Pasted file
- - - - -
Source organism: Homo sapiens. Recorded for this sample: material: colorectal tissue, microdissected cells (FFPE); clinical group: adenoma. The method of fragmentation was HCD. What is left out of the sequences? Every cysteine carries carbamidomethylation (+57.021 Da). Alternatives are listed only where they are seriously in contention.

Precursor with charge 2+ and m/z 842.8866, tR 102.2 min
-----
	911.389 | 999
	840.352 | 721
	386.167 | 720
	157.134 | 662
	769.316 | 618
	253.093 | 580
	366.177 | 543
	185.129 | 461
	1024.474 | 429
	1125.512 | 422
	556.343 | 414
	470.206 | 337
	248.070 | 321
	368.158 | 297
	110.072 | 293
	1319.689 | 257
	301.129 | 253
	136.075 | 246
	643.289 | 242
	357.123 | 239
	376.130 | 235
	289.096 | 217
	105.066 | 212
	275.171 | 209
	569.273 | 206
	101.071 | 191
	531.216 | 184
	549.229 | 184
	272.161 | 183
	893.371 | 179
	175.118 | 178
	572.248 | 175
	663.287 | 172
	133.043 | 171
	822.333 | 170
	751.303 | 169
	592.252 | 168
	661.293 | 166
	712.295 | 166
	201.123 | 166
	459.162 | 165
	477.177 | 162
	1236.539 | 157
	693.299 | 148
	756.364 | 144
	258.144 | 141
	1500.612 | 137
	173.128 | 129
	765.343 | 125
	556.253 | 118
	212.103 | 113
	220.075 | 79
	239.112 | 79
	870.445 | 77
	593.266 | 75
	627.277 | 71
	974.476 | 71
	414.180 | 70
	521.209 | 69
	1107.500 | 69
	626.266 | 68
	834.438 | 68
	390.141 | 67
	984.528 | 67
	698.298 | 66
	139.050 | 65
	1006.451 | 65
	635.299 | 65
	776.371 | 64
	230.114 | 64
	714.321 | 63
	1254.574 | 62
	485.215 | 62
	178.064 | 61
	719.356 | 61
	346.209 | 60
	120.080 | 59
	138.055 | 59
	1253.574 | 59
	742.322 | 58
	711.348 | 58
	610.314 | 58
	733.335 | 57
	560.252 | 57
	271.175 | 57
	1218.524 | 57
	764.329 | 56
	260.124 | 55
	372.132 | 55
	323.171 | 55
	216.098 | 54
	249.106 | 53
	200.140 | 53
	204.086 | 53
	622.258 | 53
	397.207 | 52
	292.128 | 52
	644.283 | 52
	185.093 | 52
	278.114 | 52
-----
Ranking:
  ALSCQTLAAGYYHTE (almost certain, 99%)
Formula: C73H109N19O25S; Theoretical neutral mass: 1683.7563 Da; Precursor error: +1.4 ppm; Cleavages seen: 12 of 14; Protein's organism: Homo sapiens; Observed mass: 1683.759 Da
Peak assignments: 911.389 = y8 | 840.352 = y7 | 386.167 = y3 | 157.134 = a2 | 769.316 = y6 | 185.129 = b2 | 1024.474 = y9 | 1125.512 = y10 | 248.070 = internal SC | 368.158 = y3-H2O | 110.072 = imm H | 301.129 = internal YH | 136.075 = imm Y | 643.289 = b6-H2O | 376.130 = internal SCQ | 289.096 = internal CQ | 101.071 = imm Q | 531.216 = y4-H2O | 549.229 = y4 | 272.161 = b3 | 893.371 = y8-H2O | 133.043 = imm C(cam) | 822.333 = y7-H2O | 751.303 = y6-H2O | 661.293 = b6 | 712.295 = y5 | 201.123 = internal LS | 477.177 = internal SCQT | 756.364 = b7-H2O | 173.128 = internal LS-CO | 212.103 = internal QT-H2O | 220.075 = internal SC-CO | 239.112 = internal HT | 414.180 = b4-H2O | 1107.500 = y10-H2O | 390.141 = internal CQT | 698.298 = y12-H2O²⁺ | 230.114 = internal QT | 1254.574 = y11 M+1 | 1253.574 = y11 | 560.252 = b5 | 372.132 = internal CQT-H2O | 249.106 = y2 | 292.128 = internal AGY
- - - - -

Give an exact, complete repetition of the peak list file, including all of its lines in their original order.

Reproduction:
Source organism: Homo sapiens. Recorded for this sample: material: colorectal tissue, microdissected cells (FFPE); clinical group: adenoma. The method of fragmentation was HCD. What is left out of the sequences? Every cysteine carries carbamidomethylation (+57.021 Da). Alternatives are listed only where they are seriously in contention.

Precursor with charge 2+ and m/z 842.8866, tR 102.2 min
-----
	911.389 | 999
	840.352 | 721
	386.167 | 720
	157.134 | 662
	769.316 | 618
	253.093 | 580
	366.177 | 543
	185.129 | 461
	1024.474 | 429
	1125.512 | 422
	556.343 | 414
	470.206 | 337
	248.070 | 321
	368.158 | 297
	110.072 | 293
	1319.689 | 257
	301.129 | 253
	136.075 | 246
	643.289 | 242
	357.123 | 239
	376.130 | 235
	289.096 | 217
	105.066 | 212
	275.171 | 209
	569.273 | 206
	101.071 | 191
	531.216 | 184
	549.229 | 184
	272.161 | 183
	893.371 | 179
	175.118 | 178
	572.248 | 175
	663.287 | 172
	133.043 | 171
	822.333 | 170
	751.303 | 169
	592.252 | 168
	661.293 | 166
	712.295 | 166
	201.123 | 166
	459.162 | 165
	477.177 | 162
	1236.539 | 157
	693.299 | 148
	756.364 | 144
	258.144 | 141
	1500.612 | 137
	173.128 | 129
	765.343 | 125
	556.253 | 118
	212.103 | 113
	220.075 | 79
	239.112 | 79
	870.445 | 77
	593.266 | 75
	627.277 | 71
	974.476 | 71
	414.180 | 70
	521.209 | 69
	1107.500 | 69
	626.266 | 68
	834.438 | 68
	390.141 | 67
	984.528 | 67
	698.298 | 66
	139.050 | 65
	1006.451 | 65
	635.299 | 65
	776.371 | 64
	230.114 | 64
	714.321 | 63
	1254.574 | 62
	485.215 | 62
	178.064 | 61
	719.356 | 61
	346.209 | 60
	120.080 | 59
	138.055 | 59
	1253.574 | 59
	742.322 | 58
	711.348 | 58
	610.314 | 58
	733.335 | 57
	560.252 | 57
	271.175 | 57
	1218.524 | 57
	764.329 | 56
	260.124 | 55
	372.132 | 55
	323.171 | 55
	216.098 | 54
	249.106 | 53
	200.140 | 53
	204.086 | 53
	622.258 | 53
	397.207 | 52
	292.128 | 52
	644.283 | 52
	185.093 | 52
	278.114 | 52
-----
Ranking:
  ALSCQTLAAGYYHTE (almost certain, 99%)
Formula: C73H109N19O25S; Theoretical neutral mass: 1683.7563 Da; Precursor error: +1.4 ppm; Cleavages seen: 12 of 14; Protein's organism: Homo sapiens; Observed mass: 1683.759 Da
Peak assignments: 911.389 = y8 | 840.352 = y7 | 386.167 = y3 | 157.134 = a2 | 769.316 = y6 | 185.129 = b2 | 1024.474 = y9 | 1125.512 = y10 | 248.070 = internal SC | 368.158 = y3-H2O | 110.072 = imm H | 301.129 = internal YH | 136.075 = imm Y | 643.289 = b6-H2O | 376.130 = internal SCQ | 289.096 = internal CQ | 101.071 = imm Q | 531.216 = y4-H2O | 549.229 = y4 | 272.161 = b3 | 893.371 = y8-H2O | 133.043 = imm C(cam) | 822.333 = y7-H2O | 751.303 = y6-H2O | 661.293 = b6 | 712.295 = y5 | 201.123 = internal LS | 477.177 = internal SCQT | 756.364 = b7-H2O | 173.128 = internal LS-CO | 212.103 = internal QT-H2O | 220.075 = internal SC-CO | 239.112 = internal HT | 414.180 = b4-H2O | 1107.500 = y10-H2O | 390.141 = internal CQT | 698.298 = y12-H2O²⁺ | 230.114 = internal QT | 1254.574 = y11 M+1 | 1253.574 = y11 | 560.252 = b5 | 372.132 = internal CQT-H2O | 249.106 = y2 | 292.128 = internal AGY